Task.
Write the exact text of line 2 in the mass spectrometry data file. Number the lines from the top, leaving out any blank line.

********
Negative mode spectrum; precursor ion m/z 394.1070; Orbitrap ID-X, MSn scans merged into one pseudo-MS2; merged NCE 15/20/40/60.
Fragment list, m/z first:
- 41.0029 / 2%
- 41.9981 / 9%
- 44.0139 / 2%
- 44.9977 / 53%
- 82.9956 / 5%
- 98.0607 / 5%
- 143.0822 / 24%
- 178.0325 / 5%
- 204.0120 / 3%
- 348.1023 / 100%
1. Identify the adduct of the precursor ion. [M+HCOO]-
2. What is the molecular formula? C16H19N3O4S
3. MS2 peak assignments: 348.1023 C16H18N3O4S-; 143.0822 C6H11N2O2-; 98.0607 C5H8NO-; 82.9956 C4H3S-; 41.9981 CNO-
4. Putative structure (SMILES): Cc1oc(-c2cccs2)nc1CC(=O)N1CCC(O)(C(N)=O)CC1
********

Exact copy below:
Fragment list, m/z first: